Materials and Methods

The 5-HTT knockout (ko) mice were obtained by homologous recombination, as described previously (Bengel and others 1998). We assessed 8 animals per genotype (M:F = 4:4) from an F6 backcross into C57BL/6J background and 7 animals per genotype (M:F = 4:3) with mixed c129-CD1-C57BL/6J background, yielding a total of 45 animals. Mice were recruited in “triplets” (i.e., wild type [wt], heterozygous [hz], and ko matched by sex and litter to control for nonspecific between-litter confounding factors) and perfused at 4–5 months of age, as described previously (Persico and others 2000, 2001). Adjacent 50-μm-thick coronal sections were processed for 1) Nissl or Giemsa staining and 2) acetylcholinesterase (AChE) histochemistry (Hedreen and others 1985), as described previously (Persico and others 2000, 2001).

The thickness of the cortex and of each cortical layer was measured on AchE-stained sections, at coronal levels corresponding to Figures 19–20, 25–27, 35–36, 43–45, and 55–58 of the atlas of Franklin and Paxinos (1997) (Fig. 1). Images were captured using the C4742 Digital CCD Camera (Hamamatsu Photonics K.K., Hamamatsu City, Japan), and linear measurements were performed using the AquaCosmos software package (version 1.20). For each layer and for the entire cortex, 3–6 measurements were taken in each cortical area and averaged to yield mean thickness measures. Measurements on the same sections were performed in parallel by C.A., M.L.D.A. and A.M.P., until an interrater reliability of ±5% was achieved for total cortical thickness and for each cortical layer measurement. This level of interrater reliability was achieved for all cortical regions, except for limbic areas (cingulate, infralimbic, and retrosplenial), where only total cortical thickness is reported due to insufficient interrater reliability of thickness measurements for single layers.

Figure 1.

Coronal levels and neocortical areas assessed for cortical thickness in 5-HTT wt, hz, and ko mice with either a mixed c129-CD1-C57BL/6J background or backcrossed into C57BL/6J. Figure numbers and distances from the interaural line (I) and bregma (B), expressed in millimeters, refer to the atlas of the mouse brain of Franklin and Paxinos (1997). M1, primary motor cortex; M2, secondary motor cortex; S1, primary somatosensory cortex (J, jaw; FL, forelimb; HL, hindlimb; BF, whisker barrel field; TR, trunk); CG, cingulate cortex; IL, infralimbic cortex; V1, primary visual cortex; Au1, primary auditory cortex; RS, retrosplenial cortex (A, agranular; G, granular).

Figure 1.

Coronal levels and neocortical areas assessed for cortical thickness in 5-HTT wt, hz, and ko mice with either a mixed c129-CD1-C57BL/6J background or backcrossed into C57BL/6J. Figure numbers and distances from the interaural line (I) and bregma (B), expressed in millimeters, refer to the atlas of the mouse brain of Franklin and Paxinos (1997). M1, primary motor cortex; M2, secondary motor cortex; S1, primary somatosensory cortex (J, jaw; FL, forelimb; HL, hindlimb; BF, whisker barrel field; TR, trunk); CG, cingulate cortex; IL, infralimbic cortex; V1, primary visual cortex; Au1, primary auditory cortex; RS, retrosplenial cortex (A, agranular; G, granular).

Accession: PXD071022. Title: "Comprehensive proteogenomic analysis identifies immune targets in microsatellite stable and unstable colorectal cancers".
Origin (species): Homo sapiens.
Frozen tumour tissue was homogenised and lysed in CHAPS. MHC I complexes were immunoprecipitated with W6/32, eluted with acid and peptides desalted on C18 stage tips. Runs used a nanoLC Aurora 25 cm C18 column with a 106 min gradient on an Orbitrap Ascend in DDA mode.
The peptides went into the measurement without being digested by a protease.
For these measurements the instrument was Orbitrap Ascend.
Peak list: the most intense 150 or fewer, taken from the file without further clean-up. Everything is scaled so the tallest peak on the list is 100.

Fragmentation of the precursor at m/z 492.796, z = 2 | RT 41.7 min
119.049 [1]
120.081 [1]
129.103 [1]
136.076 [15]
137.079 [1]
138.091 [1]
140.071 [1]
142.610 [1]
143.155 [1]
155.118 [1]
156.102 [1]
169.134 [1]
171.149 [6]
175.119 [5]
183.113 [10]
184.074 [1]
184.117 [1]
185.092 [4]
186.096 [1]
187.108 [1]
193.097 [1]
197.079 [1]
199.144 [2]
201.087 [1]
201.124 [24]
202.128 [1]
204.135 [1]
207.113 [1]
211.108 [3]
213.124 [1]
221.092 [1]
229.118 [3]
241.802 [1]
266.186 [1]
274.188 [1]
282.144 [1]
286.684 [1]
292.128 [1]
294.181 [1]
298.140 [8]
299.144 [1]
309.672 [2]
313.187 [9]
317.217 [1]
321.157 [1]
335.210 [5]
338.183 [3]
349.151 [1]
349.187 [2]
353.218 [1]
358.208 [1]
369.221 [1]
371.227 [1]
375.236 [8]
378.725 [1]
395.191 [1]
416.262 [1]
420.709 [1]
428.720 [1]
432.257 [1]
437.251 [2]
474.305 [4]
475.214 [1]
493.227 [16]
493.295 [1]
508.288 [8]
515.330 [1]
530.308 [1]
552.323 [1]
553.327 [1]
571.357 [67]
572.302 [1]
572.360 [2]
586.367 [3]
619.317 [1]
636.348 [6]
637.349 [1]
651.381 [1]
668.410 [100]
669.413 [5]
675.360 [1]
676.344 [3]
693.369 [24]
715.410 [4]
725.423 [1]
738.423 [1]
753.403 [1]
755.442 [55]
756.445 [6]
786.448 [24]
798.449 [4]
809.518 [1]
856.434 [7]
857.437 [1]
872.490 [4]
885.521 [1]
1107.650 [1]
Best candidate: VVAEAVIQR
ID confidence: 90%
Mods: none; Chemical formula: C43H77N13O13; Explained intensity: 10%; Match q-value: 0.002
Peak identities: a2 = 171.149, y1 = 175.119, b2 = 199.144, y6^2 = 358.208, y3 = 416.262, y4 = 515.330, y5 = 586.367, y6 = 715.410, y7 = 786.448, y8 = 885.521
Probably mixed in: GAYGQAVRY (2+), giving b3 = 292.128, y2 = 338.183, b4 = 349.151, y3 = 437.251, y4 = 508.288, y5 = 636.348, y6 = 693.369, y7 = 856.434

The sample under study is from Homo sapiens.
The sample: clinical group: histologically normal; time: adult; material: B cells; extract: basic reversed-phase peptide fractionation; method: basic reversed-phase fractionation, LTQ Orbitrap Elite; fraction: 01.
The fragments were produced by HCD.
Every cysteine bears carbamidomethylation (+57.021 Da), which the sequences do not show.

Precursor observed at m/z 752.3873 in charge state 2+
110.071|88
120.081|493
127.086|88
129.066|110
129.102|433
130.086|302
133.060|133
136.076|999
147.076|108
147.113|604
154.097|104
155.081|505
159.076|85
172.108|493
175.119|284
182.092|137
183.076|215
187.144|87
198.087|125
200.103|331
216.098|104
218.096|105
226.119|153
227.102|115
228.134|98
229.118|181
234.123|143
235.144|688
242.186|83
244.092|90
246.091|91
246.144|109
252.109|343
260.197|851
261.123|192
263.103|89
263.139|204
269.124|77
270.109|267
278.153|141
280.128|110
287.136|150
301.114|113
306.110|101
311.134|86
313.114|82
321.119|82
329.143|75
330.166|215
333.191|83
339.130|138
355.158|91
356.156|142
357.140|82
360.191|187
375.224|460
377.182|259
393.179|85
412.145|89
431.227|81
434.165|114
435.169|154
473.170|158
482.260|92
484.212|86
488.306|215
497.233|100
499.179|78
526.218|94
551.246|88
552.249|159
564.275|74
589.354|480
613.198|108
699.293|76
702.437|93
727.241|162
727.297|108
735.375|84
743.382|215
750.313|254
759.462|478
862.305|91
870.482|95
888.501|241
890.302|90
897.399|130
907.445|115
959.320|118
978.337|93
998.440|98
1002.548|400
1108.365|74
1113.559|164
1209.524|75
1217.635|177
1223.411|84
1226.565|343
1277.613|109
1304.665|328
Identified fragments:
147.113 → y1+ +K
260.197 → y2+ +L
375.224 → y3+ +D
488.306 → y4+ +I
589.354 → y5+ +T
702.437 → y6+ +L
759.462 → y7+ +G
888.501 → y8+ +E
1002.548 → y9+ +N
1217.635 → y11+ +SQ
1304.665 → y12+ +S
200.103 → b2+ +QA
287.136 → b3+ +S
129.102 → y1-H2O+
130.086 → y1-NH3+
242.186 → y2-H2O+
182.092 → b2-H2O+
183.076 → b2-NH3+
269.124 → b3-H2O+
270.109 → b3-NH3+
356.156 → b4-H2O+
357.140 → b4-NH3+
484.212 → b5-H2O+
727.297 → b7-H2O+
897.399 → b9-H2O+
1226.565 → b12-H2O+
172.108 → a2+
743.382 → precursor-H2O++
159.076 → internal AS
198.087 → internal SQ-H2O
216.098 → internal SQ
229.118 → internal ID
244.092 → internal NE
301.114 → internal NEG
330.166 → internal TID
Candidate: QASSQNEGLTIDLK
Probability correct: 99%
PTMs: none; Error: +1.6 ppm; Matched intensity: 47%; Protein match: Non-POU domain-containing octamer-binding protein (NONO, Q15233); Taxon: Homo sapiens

Neuronal cell densities were measured on Nissl- or Giemsa-stained sections throughout the cerebral cortex using the optical fractionator method (Gundersen and others 1988; West and others 1991), as implemented by the Stereoinvestigator imaging system (Microbrightfield Inc., Colchester, VT). This method provides precise and unbiased estimates of the total number of cells present in an organ by counting cells only in a fraction of the organ, represented by “optical dissectors.” A minimum of 12 sections per animal were used, with periodicity of 2 (i.e., assessing every other section). Mice backcrossed into C57BL/6J were also assessed specifically at motor, somatosensory, and retrosplenial cortices, using all coronal sections available corresponding, respectively, to Figures 25–27 (6–8 sections), 43–45 (6–8 sections), and 53–56 (5–7 sections) of the atlas of the mouse brain of Franklin and Paxinos (1997). All stereological measurements were performed blind with respect to genotype and background. Optical dissectors were defined using an unbiased counting frame, with width (X) and height (Y) set at 30 μm, and thickness (Z) set at 10 μm, considering that following staining procedures the actual thickness of the sections was empirically found to usually correspond to 20 μm and that two 5-μm-thick guard zones were applied. These parameters were chosen following preliminary assessments and provided 1) mean (range) cell counts of 2.49 (1.35–3.12) neurons per optical dissector; 2) mean (range) number of optical dissectors examined: total cortex, 133 (124–150); motor cortex, 96 (62–120); somatosensory cortex, 79 (61–97); and retrosplenial limbic cortex, 86 (70–107); 3) actual number of cells counted: 308–373 neurons per whole cortex, 154–299 per motor cortex, 152–242 per somatosensory cortex, and 174–266 per retrosplenial limbic cortex; and 4) coefficient of variation ≤ 0.1 and usually <0.06 depending on the number of coronal sections available. Neuronal nuclei represented the counting units and were counted only as they first came into focus within each optical dissector. Neurons were distinguished from glial cells based on their size and shape. The vast majority of sections was Nissl stained; a small subset of Giemsa-stained sections were included, after mean neuronal cell counts were assessed in adjacent Nissl- and Giemsa-stained sections from the same 4 mice and found to differ only by 3.3 ± 1.5%, well within the expected sampling variance of the fractionator method.